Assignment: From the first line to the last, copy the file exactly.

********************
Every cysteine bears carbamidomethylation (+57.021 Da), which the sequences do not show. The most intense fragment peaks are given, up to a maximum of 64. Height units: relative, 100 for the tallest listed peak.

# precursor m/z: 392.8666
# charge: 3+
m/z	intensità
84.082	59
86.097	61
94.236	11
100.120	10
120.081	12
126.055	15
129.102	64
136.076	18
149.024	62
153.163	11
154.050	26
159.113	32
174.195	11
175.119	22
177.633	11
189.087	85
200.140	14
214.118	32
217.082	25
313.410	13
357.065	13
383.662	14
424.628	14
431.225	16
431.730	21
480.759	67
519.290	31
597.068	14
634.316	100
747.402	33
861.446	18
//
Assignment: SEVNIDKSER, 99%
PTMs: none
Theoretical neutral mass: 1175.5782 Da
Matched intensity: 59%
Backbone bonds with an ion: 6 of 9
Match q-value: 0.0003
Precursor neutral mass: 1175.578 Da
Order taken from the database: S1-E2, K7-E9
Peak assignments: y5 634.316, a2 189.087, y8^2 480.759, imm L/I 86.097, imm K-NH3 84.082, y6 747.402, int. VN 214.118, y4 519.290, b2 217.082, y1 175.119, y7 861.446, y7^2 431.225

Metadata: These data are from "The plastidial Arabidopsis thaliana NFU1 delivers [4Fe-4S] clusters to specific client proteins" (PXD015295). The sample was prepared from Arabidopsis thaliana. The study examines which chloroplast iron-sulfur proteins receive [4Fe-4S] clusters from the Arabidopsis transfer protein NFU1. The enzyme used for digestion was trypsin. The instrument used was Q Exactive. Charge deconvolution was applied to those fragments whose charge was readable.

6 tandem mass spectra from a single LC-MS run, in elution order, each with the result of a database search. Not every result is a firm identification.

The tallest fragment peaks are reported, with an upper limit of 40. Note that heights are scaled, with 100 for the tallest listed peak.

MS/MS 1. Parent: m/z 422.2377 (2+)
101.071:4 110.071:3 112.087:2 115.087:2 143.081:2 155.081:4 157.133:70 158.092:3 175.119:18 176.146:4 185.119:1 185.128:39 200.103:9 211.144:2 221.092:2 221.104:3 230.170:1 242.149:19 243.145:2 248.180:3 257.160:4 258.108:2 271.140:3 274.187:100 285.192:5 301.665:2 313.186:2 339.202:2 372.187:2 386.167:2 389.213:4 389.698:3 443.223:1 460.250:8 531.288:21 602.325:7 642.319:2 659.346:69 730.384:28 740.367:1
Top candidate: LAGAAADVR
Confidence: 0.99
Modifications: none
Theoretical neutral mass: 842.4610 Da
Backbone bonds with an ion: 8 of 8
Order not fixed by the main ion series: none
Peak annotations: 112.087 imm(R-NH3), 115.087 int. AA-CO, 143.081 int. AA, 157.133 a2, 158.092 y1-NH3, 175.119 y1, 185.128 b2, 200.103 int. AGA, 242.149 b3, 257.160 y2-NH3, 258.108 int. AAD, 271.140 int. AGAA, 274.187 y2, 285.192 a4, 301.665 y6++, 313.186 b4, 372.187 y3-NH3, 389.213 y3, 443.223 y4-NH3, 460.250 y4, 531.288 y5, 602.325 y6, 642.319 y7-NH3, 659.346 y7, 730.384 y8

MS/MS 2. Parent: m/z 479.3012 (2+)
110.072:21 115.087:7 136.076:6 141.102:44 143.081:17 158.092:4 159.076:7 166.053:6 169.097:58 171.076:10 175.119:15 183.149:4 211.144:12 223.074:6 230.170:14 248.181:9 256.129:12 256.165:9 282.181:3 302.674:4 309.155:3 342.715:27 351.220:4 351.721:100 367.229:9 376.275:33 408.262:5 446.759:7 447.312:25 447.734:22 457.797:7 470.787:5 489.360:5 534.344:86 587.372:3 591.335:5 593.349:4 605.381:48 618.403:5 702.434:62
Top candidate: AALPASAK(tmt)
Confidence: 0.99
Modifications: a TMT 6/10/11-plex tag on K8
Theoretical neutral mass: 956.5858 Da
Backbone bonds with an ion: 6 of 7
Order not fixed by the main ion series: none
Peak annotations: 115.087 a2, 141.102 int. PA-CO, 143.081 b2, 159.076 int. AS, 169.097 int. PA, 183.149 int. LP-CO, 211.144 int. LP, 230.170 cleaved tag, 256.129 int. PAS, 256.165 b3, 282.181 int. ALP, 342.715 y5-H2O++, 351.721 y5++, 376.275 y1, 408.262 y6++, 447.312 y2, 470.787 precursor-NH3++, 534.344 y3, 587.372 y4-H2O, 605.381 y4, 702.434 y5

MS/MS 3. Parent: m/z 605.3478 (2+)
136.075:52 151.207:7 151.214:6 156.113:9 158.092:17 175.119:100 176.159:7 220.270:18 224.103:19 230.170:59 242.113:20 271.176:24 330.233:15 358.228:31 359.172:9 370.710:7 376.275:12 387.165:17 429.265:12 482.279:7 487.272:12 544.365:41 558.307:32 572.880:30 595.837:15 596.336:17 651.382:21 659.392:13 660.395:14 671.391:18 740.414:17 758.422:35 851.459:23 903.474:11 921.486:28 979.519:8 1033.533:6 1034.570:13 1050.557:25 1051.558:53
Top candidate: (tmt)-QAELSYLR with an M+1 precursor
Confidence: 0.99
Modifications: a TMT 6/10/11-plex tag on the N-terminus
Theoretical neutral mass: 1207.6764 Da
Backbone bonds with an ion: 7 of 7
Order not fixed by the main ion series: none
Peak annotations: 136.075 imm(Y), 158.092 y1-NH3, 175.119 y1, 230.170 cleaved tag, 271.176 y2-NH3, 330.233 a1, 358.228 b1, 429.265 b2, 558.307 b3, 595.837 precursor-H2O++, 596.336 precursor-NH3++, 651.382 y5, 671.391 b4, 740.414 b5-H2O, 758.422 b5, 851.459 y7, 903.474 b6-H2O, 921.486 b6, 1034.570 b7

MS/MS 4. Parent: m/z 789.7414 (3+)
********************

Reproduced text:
Every cysteine bears carbamidomethylation (+57.021 Da), which the sequences do not show. The most intense fragment peaks are given, up to a maximum of 64. Height units: relative, 100 for the tallest listed peak.

# precursor m/z: 392.8666
# charge: 3+
m/z	intensità
84.082	59
86.097	61
94.236	11
100.120	10
120.081	12
126.055	15
129.102	64
136.076	18
149.024	62
153.163	11
154.050	26
159.113	32
174.195	11
175.119	22
177.633	11
189.087	85
200.140	14
214.118	32
217.082	25
313.410	13
357.065	13
383.662	14
424.628	14
431.225	16
431.730	21
480.759	67
519.290	31
597.068	14
634.316	100
747.402	33
861.446	18
//
Assignment: SEVNIDKSER, 99%
PTMs: none
Theoretical neutral mass: 1175.5782 Da
Matched intensity: 59%
Backbone bonds with an ion: 6 of 9
Match q-value: 0.0003
Precursor neutral mass: 1175.578 Da
Order taken from the database: S1-E2, K7-E9
Peak assignments: y5 634.316, a2 189.087, y8^2 480.759, imm L/I 86.097, imm K-NH3 84.082, y6 747.402, int. VN 214.118, y4 519.290, b2 217.082, y1 175.119, y7 861.446, y7^2 431.225

Metadata: These data are from "The plastidial Arabidopsis thaliana NFU1 delivers [4Fe-4S] clusters to specific client proteins" (PXD015295). The sample was prepared from Arabidopsis thaliana. The study examines which chloroplast iron-sulfur proteins receive [4Fe-4S] clusters from the Arabidopsis transfer protein NFU1. The enzyme used for digestion was trypsin. The instrument used was Q Exactive. Charge deconvolution was applied to those fragments whose charge was readable.

6 tandem mass spectra from a single LC-MS run, in elution order, each with the result of a database search. Not every result is a firm identification.

The tallest fragment peaks are reported, with an upper limit of 40. Note that heights are scaled, with 100 for the tallest listed peak.

MS/MS 1. Parent: m/z 422.2377 (2+)
101.071:4 110.071:3 112.087:2 115.087:2 143.081:2 155.081:4 157.133:70 158.092:3 175.119:18 176.146:4 185.119:1 185.128:39 200.103:9 211.144:2 221.092:2 221.104:3 230.170:1 242.149:19 243.145:2 248.180:3 257.160:4 258.108:2 271.140:3 274.187:100 285.192:5 301.665:2 313.186:2 339.202:2 372.187:2 386.167:2 389.213:4 389.698:3 443.223:1 460.250:8 531.288:21 602.325:7 642.319:2 659.346:69 730.384:28 740.367:1
Top candidate: LAGAAADVR
Confidence: 0.99
Modifications: none
Theoretical neutral mass: 842.4610 Da
Backbone bonds with an ion: 8 of 8
Order not fixed by the main ion series: none
Peak annotations: 112.087 imm(R-NH3), 115.087 int. AA-CO, 143.081 int. AA, 157.133 a2, 158.092 y1-NH3, 175.119 y1, 185.128 b2, 200.103 int. AGA, 242.149 b3, 257.160 y2-NH3, 258.108 int. AAD, 271.140 int. AGAA, 274.187 y2, 285.192 a4, 301.665 y6++, 313.186 b4, 372.187 y3-NH3, 389.213 y3, 443.223 y4-NH3, 460.250 y4, 531.288 y5, 602.325 y6, 642.319 y7-NH3, 659.346 y7, 730.384 y8

MS/MS 2. Parent: m/z 479.3012 (2+)
110.072:21 115.087:7 136.076:6 141.102:44 143.081:17 158.092:4 159.076:7 166.053:6 169.097:58 171.076:10 175.119:15 183.149:4 211.144:12 223.074:6 230.170:14 248.181:9 256.129:12 256.165:9 282.181:3 302.674:4 309.155:3 342.715:27 351.220:4 351.721:100 367.229:9 376.275:33 408.262:5 446.759:7 447.312:25 447.734:22 457.797:7 470.787:5 489.360:5 534.344:86 587.372:3 591.335:5 593.349:4 605.381:48 618.403:5 702.434:62
Top candidate: AALPASAK(tmt)
Confidence: 0.99
Modifications: a TMT 6/10/11-plex tag on K8
Theoretical neutral mass: 956.5858 Da
Backbone bonds with an ion: 6 of 7
Order not fixed by the main ion series: none
Peak annotations: 115.087 a2, 141.102 int. PA-CO, 143.081 b2, 159.076 int. AS, 169.097 int. PA, 183.149 int. LP-CO, 211.144 int. LP, 230.170 cleaved tag, 256.129 int. PAS, 256.165 b3, 282.181 int. ALP, 342.715 y5-H2O++, 351.721 y5++, 376.275 y1, 408.262 y6++, 447.312 y2, 470.787 precursor-NH3++, 534.344 y3, 587.372 y4-H2O, 605.381 y4, 702.434 y5

MS/MS 3. Parent: m/z 605.3478 (2+)
136.075:52 151.207:7 151.214:6 156.113:9 158.092:17 175.119:100 176.159:7 220.270:18 224.103:19 230.170:59 242.113:20 271.176:24 330.233:15 358.228:31 359.172:9 370.710:7 376.275:12 387.165:17 429.265:12 482.279:7 487.272:12 544.365:41 558.307:32 572.880:30 595.837:15 596.336:17 651.382:21 659.392:13 660.395:14 671.391:18 740.414:17 758.422:35 851.459:23 903.474:11 921.486:28 979.519:8 1033.533:6 1034.570:13 1050.557:25 1051.558:53
Top candidate: (tmt)-QAELSYLR with an M+1 precursor
Confidence: 0.99
Modifications: a TMT 6/10/11-plex tag on the N-terminus
Theoretical neutral mass: 1207.6764 Da
Backbone bonds with an ion: 7 of 7
Order not fixed by the main ion series: none
Peak annotations: 136.075 imm(Y), 158.092 y1-NH3, 175.119 y1, 230.170 cleaved tag, 271.176 y2-NH3, 330.233 a1, 358.228 b1, 429.265 b2, 558.307 b3, 595.837 precursor-H2O++, 596.336 precursor-NH3++, 651.382 y5, 671.391 b4, 740.414 b5-H2O, 758.422 b5, 851.459 y7, 903.474 b6-H2O, 921.486 b6, 1034.570 b7

MS/MS 4. Parent: m/z 789.7414 (3+)